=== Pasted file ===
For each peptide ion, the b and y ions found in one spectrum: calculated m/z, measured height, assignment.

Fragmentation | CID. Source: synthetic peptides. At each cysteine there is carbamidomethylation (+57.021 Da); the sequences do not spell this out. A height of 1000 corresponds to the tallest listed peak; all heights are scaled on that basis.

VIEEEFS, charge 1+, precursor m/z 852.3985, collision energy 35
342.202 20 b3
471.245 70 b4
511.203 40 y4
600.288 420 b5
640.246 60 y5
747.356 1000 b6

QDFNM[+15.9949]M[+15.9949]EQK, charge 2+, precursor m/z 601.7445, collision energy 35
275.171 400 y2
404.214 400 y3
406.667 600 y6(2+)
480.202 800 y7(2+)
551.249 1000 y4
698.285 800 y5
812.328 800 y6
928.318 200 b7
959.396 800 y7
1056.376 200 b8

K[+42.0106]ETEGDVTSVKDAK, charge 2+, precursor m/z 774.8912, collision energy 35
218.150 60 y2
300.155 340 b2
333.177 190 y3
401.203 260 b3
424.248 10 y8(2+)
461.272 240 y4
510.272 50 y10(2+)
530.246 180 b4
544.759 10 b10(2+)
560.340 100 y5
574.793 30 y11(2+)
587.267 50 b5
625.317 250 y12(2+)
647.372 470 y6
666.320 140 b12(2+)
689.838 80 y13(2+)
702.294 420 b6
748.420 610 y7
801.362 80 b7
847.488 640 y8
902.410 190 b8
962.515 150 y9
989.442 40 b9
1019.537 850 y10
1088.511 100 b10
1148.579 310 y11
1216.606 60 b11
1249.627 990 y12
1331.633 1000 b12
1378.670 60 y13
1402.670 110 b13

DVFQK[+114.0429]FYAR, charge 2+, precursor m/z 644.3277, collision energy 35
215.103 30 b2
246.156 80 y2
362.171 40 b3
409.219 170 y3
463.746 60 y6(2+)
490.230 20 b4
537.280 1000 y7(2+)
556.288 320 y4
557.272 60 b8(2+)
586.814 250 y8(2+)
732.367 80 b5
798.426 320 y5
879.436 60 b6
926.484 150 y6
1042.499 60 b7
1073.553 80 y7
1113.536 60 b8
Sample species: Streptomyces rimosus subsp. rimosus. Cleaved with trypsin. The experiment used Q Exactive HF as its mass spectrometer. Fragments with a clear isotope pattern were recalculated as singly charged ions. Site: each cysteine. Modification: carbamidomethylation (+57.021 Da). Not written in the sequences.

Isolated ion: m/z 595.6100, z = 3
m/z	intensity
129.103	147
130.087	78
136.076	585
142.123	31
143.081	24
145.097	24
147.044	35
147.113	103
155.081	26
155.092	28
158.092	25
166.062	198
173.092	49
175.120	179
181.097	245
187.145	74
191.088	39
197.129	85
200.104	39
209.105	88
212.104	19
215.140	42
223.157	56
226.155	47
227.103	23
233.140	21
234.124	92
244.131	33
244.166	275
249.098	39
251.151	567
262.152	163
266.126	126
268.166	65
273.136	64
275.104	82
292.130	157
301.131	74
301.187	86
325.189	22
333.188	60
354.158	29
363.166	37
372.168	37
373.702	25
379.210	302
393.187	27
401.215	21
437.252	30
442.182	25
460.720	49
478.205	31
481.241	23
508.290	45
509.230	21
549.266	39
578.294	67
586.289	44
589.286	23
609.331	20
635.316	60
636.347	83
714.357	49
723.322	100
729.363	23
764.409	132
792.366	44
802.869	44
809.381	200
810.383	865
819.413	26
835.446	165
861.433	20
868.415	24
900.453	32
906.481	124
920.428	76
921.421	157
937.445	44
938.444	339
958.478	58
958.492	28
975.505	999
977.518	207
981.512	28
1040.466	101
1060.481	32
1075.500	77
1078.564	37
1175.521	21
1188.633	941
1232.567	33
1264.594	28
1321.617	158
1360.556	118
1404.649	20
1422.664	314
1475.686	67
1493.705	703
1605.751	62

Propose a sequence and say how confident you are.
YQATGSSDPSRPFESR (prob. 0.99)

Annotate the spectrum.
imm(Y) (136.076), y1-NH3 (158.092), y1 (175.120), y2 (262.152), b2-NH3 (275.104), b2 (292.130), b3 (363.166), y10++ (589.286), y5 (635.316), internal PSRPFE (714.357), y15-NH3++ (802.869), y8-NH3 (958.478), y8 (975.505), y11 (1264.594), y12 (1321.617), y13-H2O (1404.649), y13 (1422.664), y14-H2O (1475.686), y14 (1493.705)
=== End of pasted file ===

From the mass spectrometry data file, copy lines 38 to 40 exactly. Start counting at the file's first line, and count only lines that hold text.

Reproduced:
702.294 420 b6
748.420 610 y7
801.362 80 b7